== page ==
Stories of Standards—”It Don’t Mean a Thing (If it Ain’t Got That Swing”
Tune in weekday mornings for Stories of Standards to hear our favorite versions of “It Don’t Mean a Thing (If It Ain’t Got That Swing) .” Rodney Franks presents Stories of Standards Monday through Friday at 7:50 and 8:50 am, beginning Monday, October 4.
Duke Ellington composed and arranged the melody “It Don’t Mean a Thing (If It Ain’t Got That Swing)” at Chicago’s Lincoln Tavern in August 1931 during intermissions. The first recording, featuring Ivie Anderson, was made in early 1932 by Duke Ellington and His Famous Orchestra with lyrics by Irving Mills, and was inducted into the Grammy Hall of Fame in 2008. Ellington attributed the phrase “It don’t mean a thing if it ain’t got that swing” to trumpeter Bubber Miley; Cootie Williams (Miley’s replacement) said it was his catch phrase; Mills said he originated the phrase when explaining to Ellington why customers weren’t dancing. Others may have been using the term at the time as well.
Duke Ellington (Apr 29, 1899 – May 24, 1974), composer, pianist and orchestra leader, became one of the best known people in American jazz. He assembled orchestras of virtuoso musicians, wrote arrangements which highlighted their greatest skills and talents and kept them together for many years. He wrote or collaborated on over a thousand songs, three sacred concerts, toured many times in Europe, made hundreds of recordings, earned 14 Grammy Awards and received the Presidential Medal of Freedom in 1969, received France’s highest civilian honor, the Legion of Honour in 1973, plus a posthumous Special Pulitzer Prize for lifetime contributions to music in 1999.
Irving Harold Mills (born Isadore Minsky; Jan 16, 1894 – Apr 21, 1985), publisher, musician, singer, lyricist and jazz artist promoter, sold first ties, then wallpaper to help support his family after his father died. As a page boy first at Shanley’s, then at the Friars, he got to meet many actors and vaudevillians, but couldn’t see or hear them perform, so got a job as an usher. Some of the acts asked him to get professional copies of the latest tunes from the publishing houses, where he was then asked to become a song-plugger. He moved with his family to Philadelphia, where he became a demonstrator at Snellenberg’s Department Store. He went back to Philadelphia and worked for Leo Feist, Music Publisher, until the company folded in 1919. He and his brother Jack then formed Mills Music, Inc., which became the largest independent music publisher in the world. Since most well-known writers were already contracted to pre-existing publishers, they had to search for new writers. Mills continued to demonstrate songs with small orchestras, eventually putting together 36 different combinations, starting with Fletcher Henderson. One night he went to the Kentucky Club, where he was introduced to a little band from Washington, D.C. led by Duke Ellington. Mills signed Ellington up the very next day.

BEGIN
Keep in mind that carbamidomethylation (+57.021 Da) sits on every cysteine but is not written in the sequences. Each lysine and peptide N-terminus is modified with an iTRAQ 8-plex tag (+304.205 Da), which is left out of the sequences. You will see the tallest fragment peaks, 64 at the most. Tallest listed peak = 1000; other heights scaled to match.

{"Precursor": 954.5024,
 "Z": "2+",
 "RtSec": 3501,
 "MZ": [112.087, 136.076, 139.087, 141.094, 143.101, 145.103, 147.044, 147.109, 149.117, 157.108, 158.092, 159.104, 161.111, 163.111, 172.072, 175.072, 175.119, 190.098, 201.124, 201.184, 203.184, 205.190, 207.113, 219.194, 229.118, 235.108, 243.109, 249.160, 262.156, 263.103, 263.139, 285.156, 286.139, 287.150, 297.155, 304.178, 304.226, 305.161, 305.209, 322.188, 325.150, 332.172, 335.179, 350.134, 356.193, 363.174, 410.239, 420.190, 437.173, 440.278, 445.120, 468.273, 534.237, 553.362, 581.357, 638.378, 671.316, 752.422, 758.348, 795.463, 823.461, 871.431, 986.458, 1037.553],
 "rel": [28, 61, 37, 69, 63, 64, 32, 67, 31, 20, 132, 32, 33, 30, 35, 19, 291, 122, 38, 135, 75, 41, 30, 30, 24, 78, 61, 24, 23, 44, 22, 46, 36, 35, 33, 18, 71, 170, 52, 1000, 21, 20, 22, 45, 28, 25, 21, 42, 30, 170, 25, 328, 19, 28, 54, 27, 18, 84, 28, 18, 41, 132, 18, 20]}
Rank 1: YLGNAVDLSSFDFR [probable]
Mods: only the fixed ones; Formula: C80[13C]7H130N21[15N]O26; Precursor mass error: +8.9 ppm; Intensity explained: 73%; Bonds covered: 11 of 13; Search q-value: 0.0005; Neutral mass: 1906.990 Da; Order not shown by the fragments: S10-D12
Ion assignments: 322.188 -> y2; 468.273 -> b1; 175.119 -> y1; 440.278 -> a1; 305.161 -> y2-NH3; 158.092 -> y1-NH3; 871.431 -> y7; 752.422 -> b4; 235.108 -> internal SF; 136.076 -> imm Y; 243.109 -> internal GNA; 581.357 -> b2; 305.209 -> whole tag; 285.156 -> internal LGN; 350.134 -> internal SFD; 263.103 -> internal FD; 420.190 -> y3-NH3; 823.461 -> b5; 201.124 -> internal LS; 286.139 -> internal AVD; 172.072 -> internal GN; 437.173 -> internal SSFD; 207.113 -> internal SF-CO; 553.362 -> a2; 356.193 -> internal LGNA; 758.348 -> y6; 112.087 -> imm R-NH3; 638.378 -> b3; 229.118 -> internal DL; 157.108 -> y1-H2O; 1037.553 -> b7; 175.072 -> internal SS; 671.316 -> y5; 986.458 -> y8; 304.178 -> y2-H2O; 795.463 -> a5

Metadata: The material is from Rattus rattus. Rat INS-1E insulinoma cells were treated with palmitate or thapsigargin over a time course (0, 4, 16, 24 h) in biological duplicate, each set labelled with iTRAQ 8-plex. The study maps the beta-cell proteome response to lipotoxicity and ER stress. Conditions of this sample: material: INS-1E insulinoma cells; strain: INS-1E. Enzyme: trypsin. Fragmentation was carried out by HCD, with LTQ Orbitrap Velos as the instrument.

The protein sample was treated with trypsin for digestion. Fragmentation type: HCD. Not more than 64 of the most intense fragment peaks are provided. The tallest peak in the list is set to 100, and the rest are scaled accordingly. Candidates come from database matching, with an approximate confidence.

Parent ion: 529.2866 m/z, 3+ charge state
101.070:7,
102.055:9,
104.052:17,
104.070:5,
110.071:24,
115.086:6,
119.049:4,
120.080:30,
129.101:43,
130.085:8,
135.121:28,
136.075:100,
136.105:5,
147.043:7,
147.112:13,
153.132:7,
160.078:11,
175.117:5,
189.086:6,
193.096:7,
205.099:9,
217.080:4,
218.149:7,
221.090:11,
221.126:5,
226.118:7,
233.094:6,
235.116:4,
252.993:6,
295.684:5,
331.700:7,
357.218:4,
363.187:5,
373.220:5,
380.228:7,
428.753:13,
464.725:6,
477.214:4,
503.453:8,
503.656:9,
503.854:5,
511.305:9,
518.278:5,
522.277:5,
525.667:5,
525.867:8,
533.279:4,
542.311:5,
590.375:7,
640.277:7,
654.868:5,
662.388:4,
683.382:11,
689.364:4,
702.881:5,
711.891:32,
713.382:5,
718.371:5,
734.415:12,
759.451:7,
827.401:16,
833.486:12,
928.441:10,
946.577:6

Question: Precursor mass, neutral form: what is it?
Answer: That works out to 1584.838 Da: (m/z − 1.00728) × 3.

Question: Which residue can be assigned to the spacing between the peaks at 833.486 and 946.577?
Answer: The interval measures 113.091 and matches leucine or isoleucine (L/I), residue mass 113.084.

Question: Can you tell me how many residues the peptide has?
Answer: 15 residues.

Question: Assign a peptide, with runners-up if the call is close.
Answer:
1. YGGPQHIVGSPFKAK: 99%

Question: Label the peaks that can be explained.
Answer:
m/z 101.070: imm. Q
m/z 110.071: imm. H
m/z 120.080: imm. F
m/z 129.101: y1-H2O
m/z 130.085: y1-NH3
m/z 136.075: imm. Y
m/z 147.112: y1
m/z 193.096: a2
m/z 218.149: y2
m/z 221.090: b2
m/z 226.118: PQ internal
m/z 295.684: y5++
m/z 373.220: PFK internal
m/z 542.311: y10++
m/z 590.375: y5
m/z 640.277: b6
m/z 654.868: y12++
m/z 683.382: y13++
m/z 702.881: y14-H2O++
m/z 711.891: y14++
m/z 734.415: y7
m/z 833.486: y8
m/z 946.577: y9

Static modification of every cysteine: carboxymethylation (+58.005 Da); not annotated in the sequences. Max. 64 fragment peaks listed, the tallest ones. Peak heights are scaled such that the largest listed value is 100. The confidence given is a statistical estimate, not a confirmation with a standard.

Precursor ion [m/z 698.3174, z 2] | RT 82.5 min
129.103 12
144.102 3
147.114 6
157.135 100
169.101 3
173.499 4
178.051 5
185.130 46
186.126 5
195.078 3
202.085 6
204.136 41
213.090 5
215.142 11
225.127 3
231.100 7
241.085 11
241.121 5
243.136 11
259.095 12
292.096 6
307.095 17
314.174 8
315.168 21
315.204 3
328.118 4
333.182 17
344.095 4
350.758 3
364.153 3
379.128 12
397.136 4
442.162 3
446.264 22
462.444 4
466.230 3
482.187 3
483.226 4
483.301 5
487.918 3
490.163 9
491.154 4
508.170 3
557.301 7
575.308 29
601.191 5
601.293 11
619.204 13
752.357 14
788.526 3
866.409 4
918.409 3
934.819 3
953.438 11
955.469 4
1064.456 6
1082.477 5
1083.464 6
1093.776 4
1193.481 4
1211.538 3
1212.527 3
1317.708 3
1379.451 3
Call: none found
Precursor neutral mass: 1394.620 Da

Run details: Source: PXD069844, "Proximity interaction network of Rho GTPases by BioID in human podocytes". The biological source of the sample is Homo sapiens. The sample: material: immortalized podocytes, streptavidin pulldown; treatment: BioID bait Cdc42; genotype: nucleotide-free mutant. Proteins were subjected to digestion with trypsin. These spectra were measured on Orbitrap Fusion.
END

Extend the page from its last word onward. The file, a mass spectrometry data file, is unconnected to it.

Later, while looking for an ingénue to sing, he heard of Blanche Calloway in Chicago, who was singing in a revue at a cafe and refused to go to New York unless her brother could come with her. When asked what he did she said “He sings a good song and he dances very good. But, the proprietor didn’t want to use him in the review so he made him a bus boy.” Mills arranged for an audition after the last show, signed her brother Cab Calloway up immediately and took them both to New York. Mills and Cab Calloway wrote “Minnie the Moocher” and while Mills was with Ellington in California, heard that this was a huge hit at the Cotton Club, so immediately returned to New York and recorded it. He became head of the American Recording Company, which later became Columbia Records. He was one of the first to record integrated bands, introduced the band-within-a-band concept, and formed several record labels. For a time he was singing daily at six radio stations, plugging Mills tunes, accompanied by pianists including Jimmy McHugh, Sammy Fain and Gene Austin. Mills produced one motion picture, “Stormy Weather” in 1943, which included Lena Horne, Cab Calloway, Fats Waller, the Nicholas Brothers and Bill “Bojangles” Robinson. While he had a contract to do other movies, he found it “too slow,” so continued finding, recording and plugging music.